Selling your business takes a lot of hard work and it’s my job to make it easier. I’ve tried to cover all the major areas of information a seller might need. My ambition in writing all this content is to help business owners transition in and out of their businesses in the most efficient and productive way.
Source an Intermediary to Represent You
Take the time to find the right representation for you. Having represented myself in my initial transactions, I was not aware of intricacies and challenges of being your own representation. There are just too many things to consider in selling a business and I learned that its best left to someone whose career is selling businesses and who will look after my best interests. In the “Frequently Asked Questions” section of this page, I write about the reasons to use a business intermediary and what to look for in an intermediary. I also write about the challenges of selling your business yourself. Choose your representation wisely as it will make all the difference in the world.
Engage Your Intermediary
This is our engagement meeting where we discuss your business and your succession goals. I review the company and its financials to arrive at a preliminary value. If the business is sellable, the value is agreeable and there is synergy between us, I draft a representation agreement allowing me to represent you and your business. If the business is not immediately sellable or there are significant opportunities to maximize value, I will make recommendations on what can be done to bring the business up to its maximize value for sale. We also discuss your personal financial position and conceive preliminary strategies which can result in more of the proceeds from the sale of the business ending up directly in your pocket.
Meet the Accountants and Lawyers
Depending on the size of the business, I prefer to meet with the seller’s accountant and lawyer (assuming you have them) sooner than later as many sellers already have a succession plan or a tax strategy that will be impacted by the sale of the business. The more information I have on the seller’s succession goals, the more I can help facilitate those goals. Although sometimes getting everyone on the same page can be challenging, it is certainly in your best interest having all your advisors rowing in the same direction at the same time.
Create a Confidential Business Review
At this point I research and create a very detailed Confidential Business Review documentation package of the business containing everything a buyer, accountant and lawyer would want to see if they were buying the business. This package becomes our disclosure package that we release in a strategic and controlled manner. As the buyer becomes more qualified, more of this package is released. Buyers like transparency and the more information they have the more confident they are about purchasing the business. This helps mitigate risk to the buyer and helps ensure maximum value to the seller. This is also the point where we finalize the market price for the business based on the research of the business and documentation collected.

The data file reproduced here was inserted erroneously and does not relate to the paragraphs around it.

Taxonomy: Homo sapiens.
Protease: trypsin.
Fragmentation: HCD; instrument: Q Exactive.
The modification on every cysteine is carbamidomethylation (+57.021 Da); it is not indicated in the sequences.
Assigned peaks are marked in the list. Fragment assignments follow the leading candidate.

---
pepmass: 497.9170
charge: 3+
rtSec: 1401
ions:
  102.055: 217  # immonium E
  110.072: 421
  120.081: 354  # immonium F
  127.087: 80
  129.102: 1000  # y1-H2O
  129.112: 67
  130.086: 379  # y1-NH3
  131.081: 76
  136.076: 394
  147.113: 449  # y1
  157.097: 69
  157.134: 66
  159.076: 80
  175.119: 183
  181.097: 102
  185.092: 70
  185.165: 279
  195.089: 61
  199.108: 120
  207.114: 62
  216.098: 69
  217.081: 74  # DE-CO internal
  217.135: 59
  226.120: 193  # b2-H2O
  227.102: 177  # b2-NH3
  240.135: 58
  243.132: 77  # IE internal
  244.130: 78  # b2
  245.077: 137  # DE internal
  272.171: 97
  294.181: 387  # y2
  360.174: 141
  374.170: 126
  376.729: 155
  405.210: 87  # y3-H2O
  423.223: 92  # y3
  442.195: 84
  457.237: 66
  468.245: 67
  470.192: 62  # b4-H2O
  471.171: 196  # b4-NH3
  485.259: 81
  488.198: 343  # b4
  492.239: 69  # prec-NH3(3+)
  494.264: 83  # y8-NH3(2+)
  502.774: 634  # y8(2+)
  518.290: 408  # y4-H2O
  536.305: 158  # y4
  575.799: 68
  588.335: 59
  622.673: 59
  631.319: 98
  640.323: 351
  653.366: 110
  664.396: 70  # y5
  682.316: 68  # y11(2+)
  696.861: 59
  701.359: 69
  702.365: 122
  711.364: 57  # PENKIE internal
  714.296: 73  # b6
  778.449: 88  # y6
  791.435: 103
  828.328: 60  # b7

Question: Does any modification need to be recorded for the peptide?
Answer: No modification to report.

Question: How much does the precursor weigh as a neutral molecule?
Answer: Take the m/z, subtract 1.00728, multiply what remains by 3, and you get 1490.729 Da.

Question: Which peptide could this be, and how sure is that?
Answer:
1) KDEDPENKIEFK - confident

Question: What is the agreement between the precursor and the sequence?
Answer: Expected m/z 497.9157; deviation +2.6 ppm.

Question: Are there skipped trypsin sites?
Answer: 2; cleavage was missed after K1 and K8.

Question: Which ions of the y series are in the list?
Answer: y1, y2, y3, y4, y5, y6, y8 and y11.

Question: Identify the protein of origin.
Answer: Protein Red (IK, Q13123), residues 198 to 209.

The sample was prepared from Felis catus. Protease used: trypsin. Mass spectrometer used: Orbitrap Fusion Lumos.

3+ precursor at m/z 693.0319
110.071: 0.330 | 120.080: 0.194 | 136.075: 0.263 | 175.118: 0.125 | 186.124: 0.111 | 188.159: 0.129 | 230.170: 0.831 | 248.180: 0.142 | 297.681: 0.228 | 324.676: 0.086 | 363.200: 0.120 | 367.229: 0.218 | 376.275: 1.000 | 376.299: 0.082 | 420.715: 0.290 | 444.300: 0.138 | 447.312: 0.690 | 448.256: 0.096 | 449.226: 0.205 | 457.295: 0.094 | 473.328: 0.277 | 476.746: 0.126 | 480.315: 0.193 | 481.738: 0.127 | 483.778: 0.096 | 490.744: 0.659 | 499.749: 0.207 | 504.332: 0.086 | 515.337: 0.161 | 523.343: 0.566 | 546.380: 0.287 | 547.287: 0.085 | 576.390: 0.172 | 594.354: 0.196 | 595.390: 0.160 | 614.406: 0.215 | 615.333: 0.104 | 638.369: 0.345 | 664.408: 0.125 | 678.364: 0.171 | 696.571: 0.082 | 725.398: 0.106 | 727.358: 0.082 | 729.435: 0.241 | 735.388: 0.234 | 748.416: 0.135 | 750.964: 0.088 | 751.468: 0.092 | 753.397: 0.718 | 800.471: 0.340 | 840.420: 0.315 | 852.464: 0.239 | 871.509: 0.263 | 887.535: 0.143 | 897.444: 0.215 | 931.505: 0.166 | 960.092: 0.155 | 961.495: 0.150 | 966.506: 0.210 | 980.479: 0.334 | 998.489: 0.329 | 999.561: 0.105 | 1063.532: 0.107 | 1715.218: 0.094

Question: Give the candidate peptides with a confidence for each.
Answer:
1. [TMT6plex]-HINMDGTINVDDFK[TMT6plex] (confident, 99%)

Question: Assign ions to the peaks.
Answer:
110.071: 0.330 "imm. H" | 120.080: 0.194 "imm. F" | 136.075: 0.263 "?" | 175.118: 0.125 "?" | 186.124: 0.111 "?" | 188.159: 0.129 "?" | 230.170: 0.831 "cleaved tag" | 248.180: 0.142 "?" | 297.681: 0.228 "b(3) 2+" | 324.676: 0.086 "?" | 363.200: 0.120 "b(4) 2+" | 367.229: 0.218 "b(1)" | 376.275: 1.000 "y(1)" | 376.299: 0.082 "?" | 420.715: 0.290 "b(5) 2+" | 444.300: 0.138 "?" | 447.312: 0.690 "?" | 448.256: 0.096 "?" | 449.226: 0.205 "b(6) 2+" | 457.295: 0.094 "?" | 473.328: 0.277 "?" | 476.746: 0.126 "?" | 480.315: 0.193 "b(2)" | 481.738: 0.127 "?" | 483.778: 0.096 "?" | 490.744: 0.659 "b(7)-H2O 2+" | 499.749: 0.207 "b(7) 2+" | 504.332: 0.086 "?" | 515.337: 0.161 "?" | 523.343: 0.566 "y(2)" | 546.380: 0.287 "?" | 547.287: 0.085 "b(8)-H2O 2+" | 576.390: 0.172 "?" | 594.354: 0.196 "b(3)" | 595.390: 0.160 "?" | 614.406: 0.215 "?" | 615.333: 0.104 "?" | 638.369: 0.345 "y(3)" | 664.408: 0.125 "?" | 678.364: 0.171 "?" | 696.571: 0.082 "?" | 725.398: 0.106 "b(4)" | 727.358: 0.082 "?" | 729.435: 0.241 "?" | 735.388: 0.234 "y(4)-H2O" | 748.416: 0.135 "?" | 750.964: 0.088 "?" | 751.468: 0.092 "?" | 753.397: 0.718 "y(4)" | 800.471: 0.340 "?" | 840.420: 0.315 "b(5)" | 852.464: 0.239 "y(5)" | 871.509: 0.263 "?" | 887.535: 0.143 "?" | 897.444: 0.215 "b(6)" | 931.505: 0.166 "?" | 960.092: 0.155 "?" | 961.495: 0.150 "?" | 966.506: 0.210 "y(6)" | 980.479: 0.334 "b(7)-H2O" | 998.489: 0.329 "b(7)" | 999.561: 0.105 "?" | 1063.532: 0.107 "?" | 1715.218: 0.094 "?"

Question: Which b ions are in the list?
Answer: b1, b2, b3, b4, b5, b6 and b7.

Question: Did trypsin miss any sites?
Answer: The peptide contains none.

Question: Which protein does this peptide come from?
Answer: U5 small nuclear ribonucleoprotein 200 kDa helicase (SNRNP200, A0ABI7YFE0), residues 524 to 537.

Market the Business
Once we have analyzed all the details of the business we take the business to marketing. This involves creating attractive and engaging presentation material for qualified buyers. Marketing for each business is different depending on the business. Some businesses are privately marketed to buyers by invitation while other smaller businesses may be mass marketed through sources such as MLS. During our initial meetings, I discuss the marketing strategies in more detail.
Interview and Qualify Buyers
This is a very important and time consuming process which I undertake as no one likes their time wasted, especially since information about the business is being exposed to potential strangers. Upon the successful marketing of the business there will be several buyers that will be interested. I document the pre-qualification of each buyer and together we review and select a meeting with who you feel is the most qualified. Qualified doesn’t only mean a buyer who can supply a cheque but also a buyer who can fulfil the exit strategy we (you and your advisors) devised for the business. This is very important in the case of seller financing because if the buyer has the money but can’t run the business, the odds of the seller getting repaid his loan is at risk. This is where someone like me with two decades of experience operating businesses really helps as I can quickly identify buyers who have the skills and qualities to run a business and those that cannot. In my experience, sellers aren’t willing to sell to just anyone, most sellers want to ensure the buyer will succeed well after the seller is gone and carry on the legacy. Having someone like me to help you devise your exit strategy and surround you with the right buyers will go a long way to ensure an easier transaction and a smoother transition out the business.
Seller Meets the Qualified Buyers